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F + 5 : Hallo Berlin? Hier Pergamon! Wann gibt ihr uns den Altar zurück?

Updated: Aug 21, 2022

At 6.47 am, just as the sun rose behind the hills of Dikili, we pulled into the harbour. It is change over day. Group One will leave and Group Two join. But three of Group One will join us for the day tour to Pergamon, the ancient hill city about 30 km inland. To avoid the day time heat, we opted for an early start and met Serhan, our guide, at 8 am.

There are only Trawlers in the port. No Leisure Boats. The Coast Guard Station is to the left


Dikili is a fishing harbour with lots of trawlers plus a coast guard station. The night before, the Turkish Coast Guards intercepted a boat full go illegal immigrants heading to Lesbos - all black people from Central Africa. There were about forty, sitting outside the Coast Guard building, guarded by young officers in their blue navy fatigues. Silly me tried to take a photo but the Coast Guards were stern. "Sir! No photo! Military Area!"


A few minutes later we were on our way to Pergamon, or modern Bergama. Its Acropolis towers 335 meters above the surrounding plane. We did not have to walk up though. Thanks to President Erdogan, there is now a cable car that took us up. Hope there will be more tourists later today, otherwise this cable car is a bit of a white elephant. The ride was comfortable. Once arrived we gathered around Serhan for a short lecture on Pergamon's history and its architecture.

Model of Pergamon around 200 BC with Acropolis and the bigger town at the foot of the hill


Pergamon was a late bloomer and became only important once Alexander the Great had liberated it from Persian rule in 334 BC. It was ruled by the Attalid Dynasty from 281 - 133 BC. With the money from their silver and gold mines, they transformed their town into a major cultural centre. Cleverly, they aligned their foreign and defence policy with the upcoming Roman Empire and were its staunchest ally in Asia Major. The grateful Romans rewarded them with more and more territory. It was a clever strategy. Not having to spend much on defence allowed them to use the money for other purposes. Reminds me a bit of the game Europe plays with NATO. In his will, Pergamon's last king, Attalus III, left his kingdom to Rome, convinced they would conquer it anyway and to avoid a war. Quite a feat!

The Library of Pergamon was as famous as the Library of Alexandria but little is left today - we will have to travel to Ephesus to see how it may have looked like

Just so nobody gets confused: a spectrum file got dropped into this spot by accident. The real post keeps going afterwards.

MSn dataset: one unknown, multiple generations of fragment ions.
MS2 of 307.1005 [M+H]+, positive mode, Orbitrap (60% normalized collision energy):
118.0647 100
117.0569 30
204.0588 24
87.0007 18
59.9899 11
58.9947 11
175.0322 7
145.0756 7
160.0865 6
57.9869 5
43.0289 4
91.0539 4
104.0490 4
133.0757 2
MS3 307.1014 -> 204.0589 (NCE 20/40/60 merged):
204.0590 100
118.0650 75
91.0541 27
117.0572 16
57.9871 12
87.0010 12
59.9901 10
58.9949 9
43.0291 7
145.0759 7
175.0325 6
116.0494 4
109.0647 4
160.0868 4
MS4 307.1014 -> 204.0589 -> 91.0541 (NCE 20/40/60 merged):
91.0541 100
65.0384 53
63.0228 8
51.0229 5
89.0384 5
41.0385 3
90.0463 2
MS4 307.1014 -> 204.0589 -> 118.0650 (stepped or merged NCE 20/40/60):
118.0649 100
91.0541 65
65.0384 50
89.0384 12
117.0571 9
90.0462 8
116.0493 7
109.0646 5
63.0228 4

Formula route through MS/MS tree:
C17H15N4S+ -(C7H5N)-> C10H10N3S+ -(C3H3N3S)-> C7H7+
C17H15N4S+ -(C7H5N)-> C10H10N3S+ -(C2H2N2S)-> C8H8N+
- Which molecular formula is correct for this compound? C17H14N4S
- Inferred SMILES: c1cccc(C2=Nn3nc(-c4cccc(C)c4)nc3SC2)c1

The Library of Pergamon was one of the town's jewels. It had as many scrolls as its rival in Alexandria, something the Ptolemy Kings in Egypt did not like. They decided to ban the export of papyrus to Pergamon. No paper - no library. The Ptolemy forgot to take human ingenuity into account. The people from Pergamon came up with an alternative solution and split goat skin into fine sheets they could dry and write on: Pergament or parchment was invented - or so the story goes. We know today that parchment was invented a few centuries earlier in central Anatolia. Be it as it may, since parchment could not be rolled like the papyrus scrolls, the pages had to be sewn together which gave us books. Ha!


Goat skin streched on a wooden frame


Under Roman rule, Pergamon was a provincial capital and administrative centre. Roman Emperor Hadrian loved the town and built a temple for his predecessor Emperor Trojan. Roman Emperor were King Gods and all deified. But there was not enough space on the Acropolis any more. The Romans had to build a giant terrace for the new temple which is almost invisible when you stand on it. The flat space looks so natural.

There is not much left of Trojan's temple but you still get a good idea of how beautiful it was. Practical as the Romans were, the caves supporting the terrace had a dual function. Sturdily built, they were the ideal place to lock away the provinces treasuries - looks as if the vaults were invented in Pergamon as well (did not check this statement!)

The Arches of the Caves support the Temple Terrace


As an old Hellenic city, Pergamon also had its own theatre which is probably the most spectacular theatre in the entire Greek world. Built for 5'000 people it is far steeper than any other I have ever seen. But we checked the acoustics and can confirm that it is as good as the one in Epidauros which we visited last year.